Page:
With workers more dispersed than ever, staying connected is key to organizational success.
“The office” has become a fluid concept. No longer marked by mandated rows of cubicles and corner offices for those in charge, employees now work in environments as diverse as the work they do. Coffee shops, coworking spaces, and even homes have all been transformed into places of business as more employees telework.
The trend has been growing for some time. Research shows that remote work has grown 44 percent in the past five years, and a whopping 91 percent in the past 10 years. It’s grown so much that workers no longer consider it a perk, but rather a prerequisite. A study from IWG shows that 80 percent of potential employees would turn down a job that didn’t offer flexible work.
Remote work has been made much easier by the advancement of collaboration tools. Mobile technology and real-time audio and video platforms have allowed employees to work in a team environment when they’re not even on the same continent, let alone in the same room. Startups and small businesses may stand to gain the most: As more employees work remotely, companies can save money by reducing office space.
Remote work also helps small and medium businesses with recruiting. Allowing employees to work remotely allows organizations to hire outside their geographic location, and the flexible environment is attractive to potential workers, particularly younger ones. Small businesses are catching on — research from Owl Labs found that SMBs are twice as likely to hire full-time remote workers as larger enterprises.
How Workspace as a Service Powers Remote Employees
With employees working in so many different places, organizations need to deploy digital workspace solutions to make sure everything runs smoothly. One tool is Workspace as a Service (WaaS), a cloud-powered, on-demand solution that brings work systems to different kinds of devices.
WaaS is often used interchangeably with Desktop as a Service, but there are key differences between the two. While both are cloud-based solutions that grant users access to work applications, DaaS is more like virtual desktop infrastructure in that it deploys a desktop operating system. With VDI, that deployment comes from a virtual data center, while DaaS is powered by a cloud service provider. While DaaS can provide the hosting for a remote desktop operating system, it doesn’t include features such as data storage, backup or application management.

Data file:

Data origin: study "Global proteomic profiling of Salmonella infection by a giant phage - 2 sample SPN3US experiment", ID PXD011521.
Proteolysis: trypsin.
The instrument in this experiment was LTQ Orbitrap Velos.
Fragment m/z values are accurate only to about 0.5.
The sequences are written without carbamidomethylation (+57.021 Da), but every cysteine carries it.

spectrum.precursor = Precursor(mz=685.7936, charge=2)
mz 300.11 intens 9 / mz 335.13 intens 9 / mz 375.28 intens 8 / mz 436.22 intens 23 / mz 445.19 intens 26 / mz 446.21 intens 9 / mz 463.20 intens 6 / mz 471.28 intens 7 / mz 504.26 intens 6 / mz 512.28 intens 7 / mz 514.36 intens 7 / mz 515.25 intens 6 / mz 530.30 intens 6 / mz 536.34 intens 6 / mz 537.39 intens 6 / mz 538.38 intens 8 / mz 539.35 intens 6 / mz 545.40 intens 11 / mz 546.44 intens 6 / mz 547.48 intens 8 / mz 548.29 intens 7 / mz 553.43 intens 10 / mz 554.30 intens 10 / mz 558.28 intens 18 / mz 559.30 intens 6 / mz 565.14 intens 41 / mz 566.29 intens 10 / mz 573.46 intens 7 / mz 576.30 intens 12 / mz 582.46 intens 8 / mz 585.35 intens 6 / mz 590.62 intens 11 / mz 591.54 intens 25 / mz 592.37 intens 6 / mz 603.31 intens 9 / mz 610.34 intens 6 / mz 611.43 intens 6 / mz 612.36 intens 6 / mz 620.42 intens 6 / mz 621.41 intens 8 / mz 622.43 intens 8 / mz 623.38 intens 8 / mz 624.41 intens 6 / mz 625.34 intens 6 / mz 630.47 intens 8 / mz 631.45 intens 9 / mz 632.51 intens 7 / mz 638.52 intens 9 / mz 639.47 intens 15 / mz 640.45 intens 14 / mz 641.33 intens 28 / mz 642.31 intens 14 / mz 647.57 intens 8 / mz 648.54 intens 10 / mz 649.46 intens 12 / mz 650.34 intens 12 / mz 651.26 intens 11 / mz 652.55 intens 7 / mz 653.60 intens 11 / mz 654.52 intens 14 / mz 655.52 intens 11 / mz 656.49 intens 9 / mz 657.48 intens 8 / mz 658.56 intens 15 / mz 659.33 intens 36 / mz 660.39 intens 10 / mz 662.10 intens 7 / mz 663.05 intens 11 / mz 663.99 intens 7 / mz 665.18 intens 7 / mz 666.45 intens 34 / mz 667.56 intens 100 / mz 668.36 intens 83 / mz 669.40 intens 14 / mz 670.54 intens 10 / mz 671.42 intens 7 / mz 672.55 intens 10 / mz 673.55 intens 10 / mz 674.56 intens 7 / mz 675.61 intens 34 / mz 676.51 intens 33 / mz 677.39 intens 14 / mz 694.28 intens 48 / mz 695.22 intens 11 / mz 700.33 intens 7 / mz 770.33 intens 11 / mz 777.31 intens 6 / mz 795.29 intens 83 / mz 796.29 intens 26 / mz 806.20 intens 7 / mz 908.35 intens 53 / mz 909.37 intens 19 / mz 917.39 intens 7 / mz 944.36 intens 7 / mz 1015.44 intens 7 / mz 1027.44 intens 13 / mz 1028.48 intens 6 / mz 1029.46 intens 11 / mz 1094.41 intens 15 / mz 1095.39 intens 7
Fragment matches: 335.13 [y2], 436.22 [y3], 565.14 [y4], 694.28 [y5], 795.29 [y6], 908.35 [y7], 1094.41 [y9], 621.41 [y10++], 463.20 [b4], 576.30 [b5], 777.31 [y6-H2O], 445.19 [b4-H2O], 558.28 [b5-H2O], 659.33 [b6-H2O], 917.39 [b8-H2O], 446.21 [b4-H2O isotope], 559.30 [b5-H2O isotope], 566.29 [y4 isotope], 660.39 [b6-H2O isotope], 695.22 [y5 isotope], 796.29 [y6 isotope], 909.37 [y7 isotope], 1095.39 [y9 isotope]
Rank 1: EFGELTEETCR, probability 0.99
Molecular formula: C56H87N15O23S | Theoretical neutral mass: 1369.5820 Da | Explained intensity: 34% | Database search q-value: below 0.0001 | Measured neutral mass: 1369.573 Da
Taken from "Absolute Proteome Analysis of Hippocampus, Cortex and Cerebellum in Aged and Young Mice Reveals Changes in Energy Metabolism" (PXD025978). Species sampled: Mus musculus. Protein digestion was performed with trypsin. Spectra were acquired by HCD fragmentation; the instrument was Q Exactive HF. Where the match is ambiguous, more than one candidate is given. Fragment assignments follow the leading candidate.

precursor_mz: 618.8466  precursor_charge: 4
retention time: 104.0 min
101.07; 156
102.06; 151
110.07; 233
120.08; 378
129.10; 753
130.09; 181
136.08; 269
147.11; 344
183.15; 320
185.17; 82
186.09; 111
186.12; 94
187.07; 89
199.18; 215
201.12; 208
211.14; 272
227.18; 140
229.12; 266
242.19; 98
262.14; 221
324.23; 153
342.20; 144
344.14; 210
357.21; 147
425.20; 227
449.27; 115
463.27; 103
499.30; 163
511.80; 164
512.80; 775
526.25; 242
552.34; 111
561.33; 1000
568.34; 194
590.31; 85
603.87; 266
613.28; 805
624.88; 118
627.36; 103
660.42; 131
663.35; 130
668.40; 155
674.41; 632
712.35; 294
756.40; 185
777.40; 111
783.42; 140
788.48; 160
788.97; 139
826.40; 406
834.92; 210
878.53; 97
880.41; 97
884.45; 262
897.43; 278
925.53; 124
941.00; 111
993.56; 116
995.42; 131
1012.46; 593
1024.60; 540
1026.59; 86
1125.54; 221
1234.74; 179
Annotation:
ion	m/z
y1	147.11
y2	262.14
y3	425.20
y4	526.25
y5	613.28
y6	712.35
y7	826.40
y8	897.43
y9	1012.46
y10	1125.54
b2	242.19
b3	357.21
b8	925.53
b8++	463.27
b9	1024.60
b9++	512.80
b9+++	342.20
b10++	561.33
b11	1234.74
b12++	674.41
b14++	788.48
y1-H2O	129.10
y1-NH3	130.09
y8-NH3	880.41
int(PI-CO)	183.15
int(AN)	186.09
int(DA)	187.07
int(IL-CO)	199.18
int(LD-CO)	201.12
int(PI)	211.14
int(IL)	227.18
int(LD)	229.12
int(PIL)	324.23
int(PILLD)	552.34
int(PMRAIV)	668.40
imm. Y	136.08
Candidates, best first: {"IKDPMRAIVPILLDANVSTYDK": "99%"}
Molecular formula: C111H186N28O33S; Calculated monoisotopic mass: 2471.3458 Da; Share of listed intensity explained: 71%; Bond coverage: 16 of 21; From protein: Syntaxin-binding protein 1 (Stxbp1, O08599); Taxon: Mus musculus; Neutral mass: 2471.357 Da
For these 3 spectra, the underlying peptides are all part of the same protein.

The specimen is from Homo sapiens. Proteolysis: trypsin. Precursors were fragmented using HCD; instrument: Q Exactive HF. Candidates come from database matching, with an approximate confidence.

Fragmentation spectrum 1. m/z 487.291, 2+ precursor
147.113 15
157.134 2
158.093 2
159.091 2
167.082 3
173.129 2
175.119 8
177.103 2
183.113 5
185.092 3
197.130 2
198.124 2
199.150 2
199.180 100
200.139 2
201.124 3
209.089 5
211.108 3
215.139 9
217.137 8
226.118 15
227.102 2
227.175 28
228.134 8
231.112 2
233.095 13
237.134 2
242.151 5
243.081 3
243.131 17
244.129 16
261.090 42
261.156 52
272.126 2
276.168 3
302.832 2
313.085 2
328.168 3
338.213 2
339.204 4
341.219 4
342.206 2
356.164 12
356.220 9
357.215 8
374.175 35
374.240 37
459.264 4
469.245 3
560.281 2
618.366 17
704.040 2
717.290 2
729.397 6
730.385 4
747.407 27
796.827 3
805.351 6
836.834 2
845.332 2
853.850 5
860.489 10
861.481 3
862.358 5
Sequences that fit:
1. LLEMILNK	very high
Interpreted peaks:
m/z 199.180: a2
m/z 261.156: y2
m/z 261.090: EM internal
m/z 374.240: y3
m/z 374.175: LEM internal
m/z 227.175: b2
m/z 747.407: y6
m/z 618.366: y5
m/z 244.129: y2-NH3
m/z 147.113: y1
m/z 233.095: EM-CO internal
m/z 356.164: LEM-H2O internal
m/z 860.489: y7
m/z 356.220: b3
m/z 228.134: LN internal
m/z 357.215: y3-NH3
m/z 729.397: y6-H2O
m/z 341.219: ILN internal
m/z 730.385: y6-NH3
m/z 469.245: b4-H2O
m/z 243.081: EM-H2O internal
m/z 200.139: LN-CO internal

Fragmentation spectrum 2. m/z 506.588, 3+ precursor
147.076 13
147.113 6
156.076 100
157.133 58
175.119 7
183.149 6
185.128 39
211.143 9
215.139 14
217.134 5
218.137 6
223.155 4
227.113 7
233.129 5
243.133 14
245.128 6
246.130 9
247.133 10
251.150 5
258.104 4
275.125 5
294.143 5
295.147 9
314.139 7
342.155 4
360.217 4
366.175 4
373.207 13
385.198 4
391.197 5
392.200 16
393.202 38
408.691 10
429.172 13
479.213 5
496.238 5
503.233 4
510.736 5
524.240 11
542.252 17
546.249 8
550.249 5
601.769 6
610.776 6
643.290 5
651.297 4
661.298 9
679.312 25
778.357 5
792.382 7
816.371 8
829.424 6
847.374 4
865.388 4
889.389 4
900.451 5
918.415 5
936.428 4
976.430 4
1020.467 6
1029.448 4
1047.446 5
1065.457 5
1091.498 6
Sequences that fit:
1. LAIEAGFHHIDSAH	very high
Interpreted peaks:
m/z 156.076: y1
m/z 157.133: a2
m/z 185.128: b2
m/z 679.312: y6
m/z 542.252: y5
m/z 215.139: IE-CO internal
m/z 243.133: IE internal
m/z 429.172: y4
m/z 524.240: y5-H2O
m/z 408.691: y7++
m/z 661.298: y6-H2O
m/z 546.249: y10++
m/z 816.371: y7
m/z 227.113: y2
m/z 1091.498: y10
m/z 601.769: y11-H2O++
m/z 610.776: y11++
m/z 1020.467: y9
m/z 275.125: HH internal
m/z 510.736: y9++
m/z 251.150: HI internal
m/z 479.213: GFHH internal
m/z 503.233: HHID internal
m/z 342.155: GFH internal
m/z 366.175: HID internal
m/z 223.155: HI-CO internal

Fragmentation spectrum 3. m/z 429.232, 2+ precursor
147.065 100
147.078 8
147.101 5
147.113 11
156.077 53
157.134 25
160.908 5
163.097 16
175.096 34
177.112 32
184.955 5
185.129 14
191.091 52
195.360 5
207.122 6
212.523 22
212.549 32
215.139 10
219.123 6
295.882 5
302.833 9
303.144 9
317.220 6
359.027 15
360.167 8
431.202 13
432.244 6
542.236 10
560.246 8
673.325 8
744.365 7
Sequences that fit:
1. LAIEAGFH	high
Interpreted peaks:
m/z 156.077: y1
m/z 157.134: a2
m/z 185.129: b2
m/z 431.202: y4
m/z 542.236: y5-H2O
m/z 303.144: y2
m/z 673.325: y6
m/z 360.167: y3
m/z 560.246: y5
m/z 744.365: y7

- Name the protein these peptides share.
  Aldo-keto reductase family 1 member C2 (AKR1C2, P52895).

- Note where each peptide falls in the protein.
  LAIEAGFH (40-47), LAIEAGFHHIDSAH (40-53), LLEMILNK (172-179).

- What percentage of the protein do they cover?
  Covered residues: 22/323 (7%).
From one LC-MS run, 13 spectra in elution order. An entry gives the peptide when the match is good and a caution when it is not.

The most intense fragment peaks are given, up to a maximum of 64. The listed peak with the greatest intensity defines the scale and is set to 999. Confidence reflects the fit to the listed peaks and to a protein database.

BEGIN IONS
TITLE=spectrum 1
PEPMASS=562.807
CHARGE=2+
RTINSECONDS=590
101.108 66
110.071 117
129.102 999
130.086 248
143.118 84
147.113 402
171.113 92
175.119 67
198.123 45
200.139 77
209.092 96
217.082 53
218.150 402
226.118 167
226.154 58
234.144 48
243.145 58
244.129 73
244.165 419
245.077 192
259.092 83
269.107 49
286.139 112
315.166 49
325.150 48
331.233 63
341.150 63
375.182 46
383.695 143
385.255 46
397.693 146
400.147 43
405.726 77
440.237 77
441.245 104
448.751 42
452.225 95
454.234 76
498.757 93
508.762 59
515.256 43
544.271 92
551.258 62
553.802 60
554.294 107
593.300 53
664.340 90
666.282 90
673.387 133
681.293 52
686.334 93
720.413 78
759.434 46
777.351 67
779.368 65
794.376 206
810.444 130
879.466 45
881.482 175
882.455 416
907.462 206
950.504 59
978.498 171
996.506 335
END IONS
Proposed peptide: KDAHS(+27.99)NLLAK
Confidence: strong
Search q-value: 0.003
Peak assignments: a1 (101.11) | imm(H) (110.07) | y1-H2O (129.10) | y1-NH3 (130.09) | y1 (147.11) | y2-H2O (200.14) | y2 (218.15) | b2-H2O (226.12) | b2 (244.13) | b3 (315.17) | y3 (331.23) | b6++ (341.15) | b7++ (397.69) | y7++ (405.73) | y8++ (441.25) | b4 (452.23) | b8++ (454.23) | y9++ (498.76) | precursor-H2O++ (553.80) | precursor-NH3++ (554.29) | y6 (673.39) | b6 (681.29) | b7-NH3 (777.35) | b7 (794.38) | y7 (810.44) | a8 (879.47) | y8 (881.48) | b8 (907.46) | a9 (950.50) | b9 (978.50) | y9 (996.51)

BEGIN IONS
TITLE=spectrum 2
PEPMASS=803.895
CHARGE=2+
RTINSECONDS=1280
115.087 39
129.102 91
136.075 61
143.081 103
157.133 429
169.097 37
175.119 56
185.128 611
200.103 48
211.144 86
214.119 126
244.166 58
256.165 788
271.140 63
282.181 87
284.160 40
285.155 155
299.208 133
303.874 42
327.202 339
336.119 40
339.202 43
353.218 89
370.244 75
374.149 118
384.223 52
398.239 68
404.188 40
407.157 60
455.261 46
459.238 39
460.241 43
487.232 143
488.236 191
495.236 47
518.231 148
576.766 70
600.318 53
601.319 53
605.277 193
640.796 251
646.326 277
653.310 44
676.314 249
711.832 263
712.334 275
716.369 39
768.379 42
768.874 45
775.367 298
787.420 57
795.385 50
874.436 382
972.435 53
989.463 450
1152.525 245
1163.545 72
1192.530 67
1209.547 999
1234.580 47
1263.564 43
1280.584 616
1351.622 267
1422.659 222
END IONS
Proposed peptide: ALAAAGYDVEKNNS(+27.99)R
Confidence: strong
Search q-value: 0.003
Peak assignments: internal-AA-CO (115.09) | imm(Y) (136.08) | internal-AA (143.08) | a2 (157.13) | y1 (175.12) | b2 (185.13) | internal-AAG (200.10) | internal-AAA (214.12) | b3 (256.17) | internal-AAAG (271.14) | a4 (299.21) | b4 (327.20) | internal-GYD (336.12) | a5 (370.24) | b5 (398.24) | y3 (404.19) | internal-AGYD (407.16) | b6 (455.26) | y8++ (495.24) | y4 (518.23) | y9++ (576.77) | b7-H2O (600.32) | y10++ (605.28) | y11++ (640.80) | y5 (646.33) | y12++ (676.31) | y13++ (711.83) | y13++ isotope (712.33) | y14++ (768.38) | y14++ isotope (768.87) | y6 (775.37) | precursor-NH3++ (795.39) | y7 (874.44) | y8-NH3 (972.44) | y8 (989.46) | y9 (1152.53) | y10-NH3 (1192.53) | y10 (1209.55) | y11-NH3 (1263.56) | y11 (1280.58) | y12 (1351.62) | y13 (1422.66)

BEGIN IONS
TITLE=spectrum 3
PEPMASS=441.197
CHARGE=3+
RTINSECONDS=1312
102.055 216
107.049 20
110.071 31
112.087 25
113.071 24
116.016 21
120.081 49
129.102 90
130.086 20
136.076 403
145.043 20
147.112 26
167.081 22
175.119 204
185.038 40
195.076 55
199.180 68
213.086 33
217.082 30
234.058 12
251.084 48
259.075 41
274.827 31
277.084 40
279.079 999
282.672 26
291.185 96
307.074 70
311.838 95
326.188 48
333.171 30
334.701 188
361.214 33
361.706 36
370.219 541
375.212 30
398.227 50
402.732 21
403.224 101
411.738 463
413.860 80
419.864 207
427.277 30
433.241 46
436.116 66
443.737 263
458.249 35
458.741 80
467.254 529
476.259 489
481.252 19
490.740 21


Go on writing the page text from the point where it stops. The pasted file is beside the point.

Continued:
That’s where WaaS comes in, supplying those tools in one place, by subscription. Small businesses can power their remote workers with everything they need without investing in the infrastructure or IT staff needed to manipulate a virtual desktop. WaaS can also be used across different types of mobile devices, which is a must in a growing BYOD world.
Make the Most of Collaboration Platforms
Employees need to be able to communicate effectively for businesses to be productive. Once organizations have the infrastructure in place, they need platforms that can connect their remote workers. Employees need to be able to have meetings, collaborate on documents and move projects forward — all in real time.
There are individual systems and applications that allow users to host videoconferences, chat or work collectively on documents, but it’s simpler to have all of those capabilities in one place. Microsoft Teams integrates with Office 365, allowing users to collaborate using that suite of tools. IBM Collaboration Solutions platform takes organizations through waves of enhanced connectivity, from production and communication to data analytics and machine learning.
Still, each organization has its own needs. A company whose workers are remote, but all in the same country, won’t have the same requirements as one who’s employees span the globe. An organization that has most of its employees using desktops won’t have the same needs as one for which mobility is crucial. A hand-crafted service to fit specific requirements for business goals can be just the thing for a complex company looking to make the most of an extended workforce.
Written by Keara Dowd